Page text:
New Past Time

I have a new past time and I am totally addicted. It's fun and as exciting as panning for gold. I call it beach glassing.

Most people, I'm sure, have seen beach glass before (also known as sea glass); and I'm sure most people would look at it and see a piece of garbage washed up on shore. But you know what they say, 'one man's garbage is another man's treasure'. I have admired enough beautiful beach glass jewelry and seen the value of it in the stores to convince me that it is a treasure to find and I'm determined to find it. So far I have filled a mason jar with the stuff and I am so proud of my collection.

Sea glass is glass that, for whatever reason, has been thrown into to sea. Over time this glass breaks and the pieces get ground smooth from the sand and the constant motion of the surf. A perfect piece is not shiny but is smooth and the sharp edges have been rounded. It comes in all shapes and colours. White, green, brown and turquoise are the most popular colours but sometimes you can get lucky and find red, blue or even purple. That's when I get really excited. Harley found a blue piece the other day and he contemplated trading it to me for sexual favours. (Funny guy.)

Yesterday we moved to Man O War Cay....another pretty spot here in the Abacos. The settlement there is very laid back and (like in Hope Town) the homes are sweet and very well kept. Today we sailed to Treasure Cay. We just arrived so you'll just have to wait to hear what this place is all about.

Tuesday, April 13, 2010

Abaco Inn

Abaco Inn. Great food, good service, lots of atmosphere and a great place to celebrate our 30th anniversary.

Monday, April 12, 2010

Hope Town

It rained on April 12th 1980 in southern Ontario. How do I know this? It was on this date 30 years ago that Harley I tied the knot. I was told that it was a good omen to have rain on your wedding day. It rained here in Hope Town today as well. I want to think it's a good omen to have rain on your 30th anniversary too.

Rain or not, Hope Town is a wonderful spot. Actually right now the sun is shining bright and it's hot and humid. It rarely stays overcast for a whole day here in the Bahamas.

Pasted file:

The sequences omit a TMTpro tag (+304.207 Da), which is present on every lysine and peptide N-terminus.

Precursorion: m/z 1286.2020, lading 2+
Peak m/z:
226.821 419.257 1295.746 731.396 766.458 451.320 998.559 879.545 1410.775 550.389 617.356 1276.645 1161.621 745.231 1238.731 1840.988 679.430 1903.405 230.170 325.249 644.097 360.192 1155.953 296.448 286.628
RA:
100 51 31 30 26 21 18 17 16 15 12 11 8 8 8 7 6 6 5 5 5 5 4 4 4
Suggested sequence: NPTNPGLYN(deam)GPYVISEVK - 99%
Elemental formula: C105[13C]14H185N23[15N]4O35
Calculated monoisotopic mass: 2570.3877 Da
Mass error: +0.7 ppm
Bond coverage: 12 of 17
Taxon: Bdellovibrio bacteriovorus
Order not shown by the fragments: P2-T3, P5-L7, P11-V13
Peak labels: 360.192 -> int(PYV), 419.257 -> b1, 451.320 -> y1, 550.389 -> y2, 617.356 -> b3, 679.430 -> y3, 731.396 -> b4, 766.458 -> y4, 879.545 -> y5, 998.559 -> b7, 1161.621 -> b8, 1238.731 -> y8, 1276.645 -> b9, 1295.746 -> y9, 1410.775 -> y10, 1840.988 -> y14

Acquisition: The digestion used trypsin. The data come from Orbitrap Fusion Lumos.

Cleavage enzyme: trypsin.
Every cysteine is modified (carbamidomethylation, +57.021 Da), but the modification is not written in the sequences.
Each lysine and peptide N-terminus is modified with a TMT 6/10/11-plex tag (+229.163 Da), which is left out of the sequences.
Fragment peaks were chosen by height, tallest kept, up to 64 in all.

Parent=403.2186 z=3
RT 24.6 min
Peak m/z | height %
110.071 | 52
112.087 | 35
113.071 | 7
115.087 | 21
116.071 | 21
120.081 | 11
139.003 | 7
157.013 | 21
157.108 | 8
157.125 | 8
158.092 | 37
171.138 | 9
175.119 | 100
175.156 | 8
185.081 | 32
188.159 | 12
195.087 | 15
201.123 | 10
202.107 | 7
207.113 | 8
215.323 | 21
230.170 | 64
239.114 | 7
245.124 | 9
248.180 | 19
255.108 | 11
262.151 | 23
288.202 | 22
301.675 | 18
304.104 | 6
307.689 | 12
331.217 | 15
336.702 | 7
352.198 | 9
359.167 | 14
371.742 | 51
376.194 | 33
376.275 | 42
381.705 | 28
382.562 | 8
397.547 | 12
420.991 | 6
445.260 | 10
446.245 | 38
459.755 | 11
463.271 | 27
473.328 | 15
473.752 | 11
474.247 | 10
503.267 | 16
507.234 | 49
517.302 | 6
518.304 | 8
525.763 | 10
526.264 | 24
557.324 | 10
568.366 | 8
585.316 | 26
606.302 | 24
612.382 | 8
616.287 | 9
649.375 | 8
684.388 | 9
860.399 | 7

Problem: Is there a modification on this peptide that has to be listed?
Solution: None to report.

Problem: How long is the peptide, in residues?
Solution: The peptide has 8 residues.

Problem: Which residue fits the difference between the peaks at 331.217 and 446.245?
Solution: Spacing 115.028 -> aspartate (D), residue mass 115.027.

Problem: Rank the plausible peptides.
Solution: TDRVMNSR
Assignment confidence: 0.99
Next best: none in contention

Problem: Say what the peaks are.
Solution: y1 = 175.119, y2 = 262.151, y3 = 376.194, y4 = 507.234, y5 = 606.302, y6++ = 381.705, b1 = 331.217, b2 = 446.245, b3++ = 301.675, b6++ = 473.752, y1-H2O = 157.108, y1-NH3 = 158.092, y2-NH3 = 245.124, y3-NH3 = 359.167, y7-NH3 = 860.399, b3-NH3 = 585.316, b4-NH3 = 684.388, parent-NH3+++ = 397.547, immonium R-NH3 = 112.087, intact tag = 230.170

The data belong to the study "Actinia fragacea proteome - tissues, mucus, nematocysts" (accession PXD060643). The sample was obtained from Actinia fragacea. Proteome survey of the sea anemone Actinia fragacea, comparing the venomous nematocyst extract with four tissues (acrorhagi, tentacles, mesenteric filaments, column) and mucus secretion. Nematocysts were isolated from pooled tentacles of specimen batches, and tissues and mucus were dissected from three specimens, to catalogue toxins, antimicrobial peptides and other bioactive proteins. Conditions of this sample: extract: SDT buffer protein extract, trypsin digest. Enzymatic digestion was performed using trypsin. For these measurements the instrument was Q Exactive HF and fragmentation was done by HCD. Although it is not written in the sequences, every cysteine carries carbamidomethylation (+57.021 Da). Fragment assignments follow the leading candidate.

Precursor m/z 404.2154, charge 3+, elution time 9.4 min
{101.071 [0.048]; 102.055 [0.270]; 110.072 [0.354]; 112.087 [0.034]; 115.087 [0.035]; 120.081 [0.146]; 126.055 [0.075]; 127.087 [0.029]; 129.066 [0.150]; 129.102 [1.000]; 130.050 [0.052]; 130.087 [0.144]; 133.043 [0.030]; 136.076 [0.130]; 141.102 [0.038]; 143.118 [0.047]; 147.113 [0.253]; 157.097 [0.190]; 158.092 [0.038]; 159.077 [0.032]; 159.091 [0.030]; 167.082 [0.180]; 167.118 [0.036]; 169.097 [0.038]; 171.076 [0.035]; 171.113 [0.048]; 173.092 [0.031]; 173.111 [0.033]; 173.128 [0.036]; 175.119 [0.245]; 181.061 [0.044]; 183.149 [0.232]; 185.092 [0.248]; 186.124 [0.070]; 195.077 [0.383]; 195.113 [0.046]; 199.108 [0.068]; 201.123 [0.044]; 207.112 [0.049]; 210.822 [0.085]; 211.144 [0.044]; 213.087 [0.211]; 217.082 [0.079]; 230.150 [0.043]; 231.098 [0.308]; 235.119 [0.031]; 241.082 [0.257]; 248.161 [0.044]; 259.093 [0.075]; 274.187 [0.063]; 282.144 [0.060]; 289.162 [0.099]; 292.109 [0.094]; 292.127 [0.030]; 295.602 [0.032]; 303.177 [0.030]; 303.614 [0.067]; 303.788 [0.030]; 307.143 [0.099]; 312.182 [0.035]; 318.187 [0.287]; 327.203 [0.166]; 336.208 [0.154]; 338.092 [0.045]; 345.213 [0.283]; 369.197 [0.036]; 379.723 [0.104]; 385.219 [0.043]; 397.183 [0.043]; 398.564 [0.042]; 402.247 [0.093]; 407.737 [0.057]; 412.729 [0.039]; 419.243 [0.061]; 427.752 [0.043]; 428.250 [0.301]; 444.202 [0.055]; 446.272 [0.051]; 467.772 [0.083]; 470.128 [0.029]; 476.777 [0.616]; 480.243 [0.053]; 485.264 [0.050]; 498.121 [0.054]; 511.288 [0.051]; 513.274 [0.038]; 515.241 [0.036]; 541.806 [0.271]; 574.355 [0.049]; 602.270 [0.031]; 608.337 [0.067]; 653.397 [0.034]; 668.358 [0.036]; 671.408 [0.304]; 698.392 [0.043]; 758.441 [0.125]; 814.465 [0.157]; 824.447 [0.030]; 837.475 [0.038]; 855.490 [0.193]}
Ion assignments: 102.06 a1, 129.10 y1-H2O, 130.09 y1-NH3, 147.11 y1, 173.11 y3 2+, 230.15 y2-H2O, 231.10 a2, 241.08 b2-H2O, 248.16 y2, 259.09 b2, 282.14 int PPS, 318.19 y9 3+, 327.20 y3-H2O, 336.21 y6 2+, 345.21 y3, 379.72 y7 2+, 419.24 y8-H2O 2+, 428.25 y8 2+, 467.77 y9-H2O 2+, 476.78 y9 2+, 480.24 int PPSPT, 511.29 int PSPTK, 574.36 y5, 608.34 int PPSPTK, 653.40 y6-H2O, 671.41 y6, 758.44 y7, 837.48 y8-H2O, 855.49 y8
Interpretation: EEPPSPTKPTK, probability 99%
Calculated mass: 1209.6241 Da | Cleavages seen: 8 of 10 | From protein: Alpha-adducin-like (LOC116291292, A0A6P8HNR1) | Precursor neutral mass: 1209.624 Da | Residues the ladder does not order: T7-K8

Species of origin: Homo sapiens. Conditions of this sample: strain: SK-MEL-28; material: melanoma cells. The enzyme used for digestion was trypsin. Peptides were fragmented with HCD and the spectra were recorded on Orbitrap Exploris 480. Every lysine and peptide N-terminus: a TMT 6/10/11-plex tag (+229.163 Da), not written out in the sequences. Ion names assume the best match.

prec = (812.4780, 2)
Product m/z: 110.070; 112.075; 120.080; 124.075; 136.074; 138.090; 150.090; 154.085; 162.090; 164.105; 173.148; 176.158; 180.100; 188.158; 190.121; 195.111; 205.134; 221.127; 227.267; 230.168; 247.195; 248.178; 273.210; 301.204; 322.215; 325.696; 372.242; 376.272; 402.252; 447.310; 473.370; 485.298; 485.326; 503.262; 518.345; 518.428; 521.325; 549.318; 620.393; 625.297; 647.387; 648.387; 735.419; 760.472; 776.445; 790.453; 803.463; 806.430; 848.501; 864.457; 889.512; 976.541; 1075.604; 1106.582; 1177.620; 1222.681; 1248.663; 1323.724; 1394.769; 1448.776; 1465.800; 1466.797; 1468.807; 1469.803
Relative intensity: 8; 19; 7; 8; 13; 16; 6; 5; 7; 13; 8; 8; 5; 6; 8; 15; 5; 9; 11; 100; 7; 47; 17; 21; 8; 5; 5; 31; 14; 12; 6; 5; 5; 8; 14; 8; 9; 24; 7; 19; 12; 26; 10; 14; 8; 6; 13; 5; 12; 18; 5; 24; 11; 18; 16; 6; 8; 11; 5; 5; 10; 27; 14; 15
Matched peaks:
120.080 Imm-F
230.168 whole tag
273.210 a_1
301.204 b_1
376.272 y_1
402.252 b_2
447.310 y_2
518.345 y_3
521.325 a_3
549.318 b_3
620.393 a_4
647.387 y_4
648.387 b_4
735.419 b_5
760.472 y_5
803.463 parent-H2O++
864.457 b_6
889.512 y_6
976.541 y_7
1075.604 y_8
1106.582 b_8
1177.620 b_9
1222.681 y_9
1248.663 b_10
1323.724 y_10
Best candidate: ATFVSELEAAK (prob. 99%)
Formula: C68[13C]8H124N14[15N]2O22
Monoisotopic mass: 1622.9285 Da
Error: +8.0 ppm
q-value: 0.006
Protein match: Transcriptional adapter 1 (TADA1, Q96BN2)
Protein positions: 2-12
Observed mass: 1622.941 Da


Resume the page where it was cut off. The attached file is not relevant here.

Hope Town is the cutest little village loaded with ambiance. The narrow lane ways are lined with very pretty and quaint cottages, unique gift stores, and a couple of cool pubs on the water's edge. The homes are immaculate and beautifully landscaped. The gardens are small but full of colour as everything seems to be in full bloom right now. To top it all off, at the entrance to the harbour, which can be seen from just about everywhere in town, is the prettiest candy-stripped lighthouse that you can imagine.

We will stay here for the next few days to wait out a blow. For now we plan to enjoy the sights and the company of the great people we have met. From here we will continue on to see what the Abacos have to offer. Looking forward to more good times ahead.

Friday, April 9, 2010

Thursday, April 8, 2010

Eleuthra to Abacos

Because we liked it so much, we stayed another day in Governor's Harbour. This was such a quaint settlement with many beautiful homes and lovely gift stores. And on the other side of the island there was a very cool pink sand beach that I just had to check out.

Unfortunately , the extended weather forecast has changed our plans for the next few days though. We would have loved to spend more time in Eleuthra but we needed to push on to the Abacos before the weather socked us in. The prediction is for the wind to pick up and blow like stink for the next five or six days and since we are meeting our son Kyle in the Abacos soon we didn't want to risk not making it in time.

We left Governor's Harbour yesterday and sailed to Royal Island at the northern tip of Eleuthra. On the way we had a beautiful dolphin travel along side us, performing all his tricks, for about two hours. It was one of those "pinch me" moments. (Meaning: Pinch me. I can't believe this is happening.) It was so cool.

Royal Island is really a nothing anchorage but is a favorite harbour for cruisers making the Abacos-Eleuthra passage. The crossing from Eleuthra to the Abacos can be rough, and needs to be done when the conditions are good, so today we made the leap.

It was a good nine-hour sail and we are sitting in Little Harbour on Great Abaco Island today. Already I can feel the difference here. More cottagey? More prosperous? I am not sure why but I know I am going to love it here.


The Pink Sand Beach

View The Trail of Blue Blazes in a larger map

Monday, April 5, 2010

Harley and Crazy Glue. My two best friends.

Well, I don't want to jinx it but it looks like Harley's crazy glue repair to our wifi antenna is working, albeit intermittently, but for now it's better than nothing. Yeah Harley!